Louis Bachand to Solome Goodney, 22 June 1856, witnesses Oliver Bachand and Catherine Dandurand. [This is the same Louis and Solome who parented one of the Oliviers above and are pictured with their family in the Bachand section.]
Olivier Bachand to Marcelline [Marcella] Kelly [Kelley], 5 July 1875, witnesses G [Gilbert] Bachand and Pierre [Peter] Kelly [Kelley] [The witnesses are his father and her father]
I assume this was taken out of church documents that were originally handwritten thus the probable transcription errors that were not so misleading as to hide the obvious connections. I added [brackets] for clairification...if it helps.
I think I’ve shown the interconnection of Bachand and Vertefeuille and it is the combination of known parents and known spouses that make the record factual. But how did these family groups who held onto family names like Bachand and Vertefeuille make the change to Bashaw?
Louis and Salamee Bachand didn’t, they kept the name Bachand [and appeared to drop Vertefeuille because Vertefeuille for both branches seemed to end in this time frame from what I can gather] and they moved their family to the Swanton VT area. [See further discussion under Bachand page on the connection to Vermont and a Louis and Salamee family portrait].
So why Bashaw?
There is no strong plausible answer, so I am depending on speculation and simple family lore on this topic. If a Bashaw family member who ties their family tree to Olivier Greenleaf Bachand/Vertefeuille/Bashaw through Gilbert [Robert] or Levi, I would like to hear from you.
There are perhaps two distinct Bashaw events that I can only report on. From correspondences with Lowell Bashaw of Orofino, ID. who ties his family tree back to Nicholas Bachand and it appears that his Bashaw branch left the Bachand branch, so to speak, at Jean Baptist Bachand Vertefeuille III and Marie Francoise Meunier dit Lapierre. They had 13 children. One was Valentin David Bachand born in 1809 in Marieville Quebec. He married Catherine Thomas and moved to Red Oak, Iowa and they had one child. He became David Bashaw in Lowell Bashaw's records.
Although as you can see from the record above, he and his offspring [Gilbert/Robert then Oliver/Levi] stayed Bachand, (in census records of the same time, Greenleaf is in common use) at some point they adopted the name Bashaw just like his [cousin] Valentin David. His gravestone pictured below, is marked Oliver Bashaw [Greenleaf] and Kate Dandro [Catherine Dandurand].
Interestingly, when you pronounce Bachand the d is silent and it sounds surprisingly like Bashaw, depending on which Bachand family member is speaking, I suppose.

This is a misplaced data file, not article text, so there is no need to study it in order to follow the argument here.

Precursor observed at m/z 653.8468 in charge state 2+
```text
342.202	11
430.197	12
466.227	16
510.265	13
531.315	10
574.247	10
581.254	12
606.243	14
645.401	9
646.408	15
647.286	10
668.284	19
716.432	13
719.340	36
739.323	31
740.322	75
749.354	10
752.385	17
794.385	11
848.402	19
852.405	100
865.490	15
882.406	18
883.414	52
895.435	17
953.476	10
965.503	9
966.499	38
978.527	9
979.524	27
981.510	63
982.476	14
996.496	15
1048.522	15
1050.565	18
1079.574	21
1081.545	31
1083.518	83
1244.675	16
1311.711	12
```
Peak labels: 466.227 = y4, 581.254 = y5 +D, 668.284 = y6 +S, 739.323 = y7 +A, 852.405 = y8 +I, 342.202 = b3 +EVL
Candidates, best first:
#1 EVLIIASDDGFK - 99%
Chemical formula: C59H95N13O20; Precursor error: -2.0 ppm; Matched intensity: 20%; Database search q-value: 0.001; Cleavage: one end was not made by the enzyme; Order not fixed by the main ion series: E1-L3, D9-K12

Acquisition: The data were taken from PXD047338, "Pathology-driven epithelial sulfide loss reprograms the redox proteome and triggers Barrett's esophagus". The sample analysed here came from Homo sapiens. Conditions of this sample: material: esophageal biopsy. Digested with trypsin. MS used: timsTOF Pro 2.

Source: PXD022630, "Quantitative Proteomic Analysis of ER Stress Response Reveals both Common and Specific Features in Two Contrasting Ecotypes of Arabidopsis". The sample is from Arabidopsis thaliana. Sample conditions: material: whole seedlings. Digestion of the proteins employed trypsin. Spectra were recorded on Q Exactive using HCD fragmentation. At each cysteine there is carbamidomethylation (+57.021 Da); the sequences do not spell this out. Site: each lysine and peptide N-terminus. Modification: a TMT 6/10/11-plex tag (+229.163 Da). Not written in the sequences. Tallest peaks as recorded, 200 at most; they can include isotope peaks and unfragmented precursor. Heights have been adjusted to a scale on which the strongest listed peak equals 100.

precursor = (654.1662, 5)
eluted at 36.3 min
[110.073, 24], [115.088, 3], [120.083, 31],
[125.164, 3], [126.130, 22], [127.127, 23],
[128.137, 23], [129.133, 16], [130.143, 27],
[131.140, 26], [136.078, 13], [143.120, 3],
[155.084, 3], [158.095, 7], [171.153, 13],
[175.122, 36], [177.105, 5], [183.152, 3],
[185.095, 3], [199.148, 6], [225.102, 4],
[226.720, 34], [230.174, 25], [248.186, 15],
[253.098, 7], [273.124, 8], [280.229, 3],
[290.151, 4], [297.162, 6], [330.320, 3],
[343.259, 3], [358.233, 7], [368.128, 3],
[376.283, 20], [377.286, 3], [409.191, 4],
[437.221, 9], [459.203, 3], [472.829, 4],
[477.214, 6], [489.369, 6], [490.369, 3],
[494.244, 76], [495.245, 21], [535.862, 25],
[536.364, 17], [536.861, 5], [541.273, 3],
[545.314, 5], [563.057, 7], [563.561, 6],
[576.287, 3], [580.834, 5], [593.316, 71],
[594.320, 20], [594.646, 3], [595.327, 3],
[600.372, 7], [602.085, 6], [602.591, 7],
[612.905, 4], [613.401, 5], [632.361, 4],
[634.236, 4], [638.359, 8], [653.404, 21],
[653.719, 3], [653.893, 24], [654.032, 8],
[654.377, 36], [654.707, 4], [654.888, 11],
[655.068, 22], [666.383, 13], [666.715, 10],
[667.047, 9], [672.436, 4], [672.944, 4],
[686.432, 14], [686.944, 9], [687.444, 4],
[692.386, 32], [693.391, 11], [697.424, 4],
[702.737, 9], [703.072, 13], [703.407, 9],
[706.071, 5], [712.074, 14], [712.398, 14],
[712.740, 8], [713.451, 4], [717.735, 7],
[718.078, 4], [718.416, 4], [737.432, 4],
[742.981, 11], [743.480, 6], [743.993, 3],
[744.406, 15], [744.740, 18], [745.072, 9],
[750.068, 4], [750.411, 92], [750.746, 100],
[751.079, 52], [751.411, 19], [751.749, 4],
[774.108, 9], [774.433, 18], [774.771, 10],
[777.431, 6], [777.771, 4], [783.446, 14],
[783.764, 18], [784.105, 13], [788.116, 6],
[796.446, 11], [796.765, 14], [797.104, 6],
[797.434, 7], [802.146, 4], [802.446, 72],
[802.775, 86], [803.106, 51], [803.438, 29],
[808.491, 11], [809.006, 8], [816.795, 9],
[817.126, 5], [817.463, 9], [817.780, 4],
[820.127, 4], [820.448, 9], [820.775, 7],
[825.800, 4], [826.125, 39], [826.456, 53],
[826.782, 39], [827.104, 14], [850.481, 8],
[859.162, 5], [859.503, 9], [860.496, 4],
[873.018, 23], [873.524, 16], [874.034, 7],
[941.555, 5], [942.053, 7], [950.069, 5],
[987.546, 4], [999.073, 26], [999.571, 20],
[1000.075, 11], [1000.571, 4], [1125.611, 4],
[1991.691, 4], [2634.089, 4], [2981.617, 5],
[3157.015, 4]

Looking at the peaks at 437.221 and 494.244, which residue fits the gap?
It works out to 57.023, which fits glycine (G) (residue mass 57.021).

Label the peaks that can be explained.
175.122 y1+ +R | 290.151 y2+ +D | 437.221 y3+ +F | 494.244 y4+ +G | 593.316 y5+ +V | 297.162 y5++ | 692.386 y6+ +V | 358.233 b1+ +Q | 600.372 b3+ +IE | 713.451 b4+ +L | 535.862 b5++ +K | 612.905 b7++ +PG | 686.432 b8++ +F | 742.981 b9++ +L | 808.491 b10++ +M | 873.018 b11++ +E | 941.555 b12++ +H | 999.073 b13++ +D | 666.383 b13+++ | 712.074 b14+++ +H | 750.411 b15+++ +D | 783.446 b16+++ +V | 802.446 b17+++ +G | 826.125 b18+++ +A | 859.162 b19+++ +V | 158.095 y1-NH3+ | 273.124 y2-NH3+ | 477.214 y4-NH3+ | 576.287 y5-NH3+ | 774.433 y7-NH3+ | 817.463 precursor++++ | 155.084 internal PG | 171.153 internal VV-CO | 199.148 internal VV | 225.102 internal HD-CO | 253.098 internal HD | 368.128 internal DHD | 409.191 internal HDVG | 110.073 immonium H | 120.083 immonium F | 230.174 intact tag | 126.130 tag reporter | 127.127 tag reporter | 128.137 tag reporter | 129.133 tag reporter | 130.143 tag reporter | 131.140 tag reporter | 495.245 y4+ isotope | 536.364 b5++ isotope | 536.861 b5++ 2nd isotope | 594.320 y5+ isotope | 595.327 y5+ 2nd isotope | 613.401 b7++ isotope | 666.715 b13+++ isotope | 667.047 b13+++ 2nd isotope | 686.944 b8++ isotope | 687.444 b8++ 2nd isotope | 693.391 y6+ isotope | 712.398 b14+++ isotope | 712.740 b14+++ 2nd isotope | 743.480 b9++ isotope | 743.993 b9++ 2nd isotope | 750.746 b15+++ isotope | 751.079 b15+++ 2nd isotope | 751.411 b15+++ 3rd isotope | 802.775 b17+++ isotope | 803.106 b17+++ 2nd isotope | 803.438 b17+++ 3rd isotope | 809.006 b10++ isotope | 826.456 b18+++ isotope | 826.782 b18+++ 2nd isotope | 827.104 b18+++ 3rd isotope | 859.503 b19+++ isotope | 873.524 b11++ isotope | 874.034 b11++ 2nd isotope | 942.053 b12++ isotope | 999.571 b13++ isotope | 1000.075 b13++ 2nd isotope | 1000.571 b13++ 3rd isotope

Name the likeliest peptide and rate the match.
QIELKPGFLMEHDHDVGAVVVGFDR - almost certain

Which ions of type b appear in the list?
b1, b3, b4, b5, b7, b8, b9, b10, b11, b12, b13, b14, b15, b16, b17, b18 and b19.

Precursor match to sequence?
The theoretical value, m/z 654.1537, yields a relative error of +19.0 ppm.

So why Bashant?
Of course I lived my life as a Bashant, and all those trips to Tupper Lake [see Tupper Lake Page] reinforced the unique characteristics of a name that was quite uncommon. With few exceptions, if your name is Bashant you tie your lineage to Solomon Bashant of Tupper Lake. As I got older, but still not smart enough to ask all the questions I would like to ask now, I became aware that Bashaw was another family name with whom we shared bloodlines. But family-lore indicated that Bashant was pure and “they” changed their name to Bashaw. When I was old enough to be a little smarter I asked a few uncles for more details and met with a lot of resistance. So I decided that I wouldn’t mess with the “fossil record” at family reunions.
Just some comments on Bashant vs Bashaw: when I was quite young and going to Tupper Lake nearly every summer, I was very close to my grandmother [I know all my similar aged cousins felt the same way because Gramma was that kind of lady - Much more about Gramp and Gramma elsewhere]. There was a store maybe a half a city block toward Main St. on Washington Street. It was called Joseph's. When Gramma would send me to pick something up, she would call in advance to create the grocery order. She always identified herself as Ella Bashaw, I can hear her now clear as a bell. I can’t ever remember gramp saying his last name, but he seldom said much.
My father, as the oldest of the family certainly knew the family histories and of course I enjoyed even the selective stories he would share. On the subject of Bashaw to Bashant he offered this family-lore from what he had understood. He spoke of the priest that married his parents as a staunch Frenchman that claimed that Bashaw wasn’t French [maybe sounded too Church of England] so he filled out the marriage certificate as Bashant.
Just go to Ellis Island and discover that practically half the US population ended up with a last name that was easier for the registrar to pronounce or transcribe.